I can see the posters now: “From the director of ‘Red Dragon’ and ‘After the Sunset’ comes a new kind of Oscars!” Yes, that’s right: Brett Ratner, he of the “Rush Hour” series and assorted other Hollywood pictures, will co-produce the 84th Annual Academy Awards with returning producer and director Don Mischer. Here’s what Academy of Motion Picture Arts and Sciences President Tom Sherak had to say about his very surprising choice:
“I was so impressed with Brett when I met with him to discuss the Oscar show. He has an incredible love of film and its history and is a true student of the business of movies. He’s unbelievably creative and knows how to take risks that are both interesting and inspiring. Together with Don Mischer — who, by the way, just earned an Emmy nomination for his work on the 83rd Academy Awards — I think these two will give us a fantastic Oscar show that you won’t want to miss.”
Ratner just gave an interview to Deadline.com, in which he explains some of his motivation for taking this high-risk gig. Apparently, he’s been very vocally critical of recent Oscar telecasts and at Oscar parties he loved to tell anyone who’d listen what he’d do if the people in charge gave him the show. Finally, the people in charge decided to listen. After Sherak and new Academy CEO Dawn Hudson offered him the job Ratner says he “looked through every single telecast” and then called up Sherak and Hudson “and said, ‘I can do this.'”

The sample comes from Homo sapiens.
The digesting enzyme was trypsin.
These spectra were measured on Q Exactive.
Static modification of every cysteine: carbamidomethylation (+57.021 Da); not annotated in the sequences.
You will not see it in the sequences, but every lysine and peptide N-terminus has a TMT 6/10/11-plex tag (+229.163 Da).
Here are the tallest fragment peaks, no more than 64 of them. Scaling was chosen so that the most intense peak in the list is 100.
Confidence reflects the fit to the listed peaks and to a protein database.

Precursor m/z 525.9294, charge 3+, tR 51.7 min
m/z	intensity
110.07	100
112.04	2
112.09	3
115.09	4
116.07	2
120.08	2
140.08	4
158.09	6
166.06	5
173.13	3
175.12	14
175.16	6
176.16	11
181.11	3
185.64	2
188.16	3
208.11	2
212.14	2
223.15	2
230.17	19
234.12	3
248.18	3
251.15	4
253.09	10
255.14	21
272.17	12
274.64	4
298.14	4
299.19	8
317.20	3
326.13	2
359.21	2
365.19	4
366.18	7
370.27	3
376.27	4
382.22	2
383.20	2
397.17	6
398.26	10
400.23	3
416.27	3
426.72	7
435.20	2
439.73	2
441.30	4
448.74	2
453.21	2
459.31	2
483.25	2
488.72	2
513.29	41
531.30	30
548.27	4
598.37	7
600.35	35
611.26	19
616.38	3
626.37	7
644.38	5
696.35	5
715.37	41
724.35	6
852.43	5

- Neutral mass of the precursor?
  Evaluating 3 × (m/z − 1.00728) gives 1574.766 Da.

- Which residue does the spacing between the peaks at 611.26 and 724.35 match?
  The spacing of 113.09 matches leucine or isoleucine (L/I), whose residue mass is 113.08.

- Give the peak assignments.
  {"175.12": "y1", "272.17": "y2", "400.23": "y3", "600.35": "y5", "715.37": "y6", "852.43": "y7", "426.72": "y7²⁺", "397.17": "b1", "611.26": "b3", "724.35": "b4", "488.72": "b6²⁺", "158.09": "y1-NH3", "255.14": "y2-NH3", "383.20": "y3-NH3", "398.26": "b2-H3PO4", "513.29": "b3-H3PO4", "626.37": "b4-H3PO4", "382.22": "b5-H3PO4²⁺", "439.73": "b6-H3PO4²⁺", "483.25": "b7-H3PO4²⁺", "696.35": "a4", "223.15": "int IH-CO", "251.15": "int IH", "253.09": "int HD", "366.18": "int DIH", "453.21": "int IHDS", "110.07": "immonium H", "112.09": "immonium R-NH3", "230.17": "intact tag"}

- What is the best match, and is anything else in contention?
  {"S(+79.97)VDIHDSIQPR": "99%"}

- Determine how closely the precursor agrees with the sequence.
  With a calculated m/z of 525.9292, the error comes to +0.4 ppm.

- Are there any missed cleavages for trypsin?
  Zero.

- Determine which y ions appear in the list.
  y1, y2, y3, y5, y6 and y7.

I’m sure he told the producers of “X-Men: The Last Stand” the same thing.
I kid! Look, clearly the Academy is trying to broaden and diversify the audience for the Oscar telecast. This year they hired James Franco and Anne Hathaway as co-hosts, two very unconventional choices. It didn’t ultimately work out, but it was an interesting risk (it might have been a smarter risk to hire hosts with experience at stand-up comedy or public speaking, but whatever). Unconventional is exactly the word I’d use to describe Ratner’s selection here. And he certainly has made a lot of popular movies. Maybe he knows what a mass audience wants to see from the Oscars. I’m not going to sit here and pretend that I do.
It’s definitely possible that Ratner will bring some new ideas to the table; based on the Academy’s statement, he got the job on the back of a very convincing sales pitch. Who knows? Maybe he will successfully bring some new eyeballs to the Academy Awards. I’m certainly curious to see what he does. Then again, I would watch the Oscars if they were broadcast from a pet store and hosted by a chinchilla.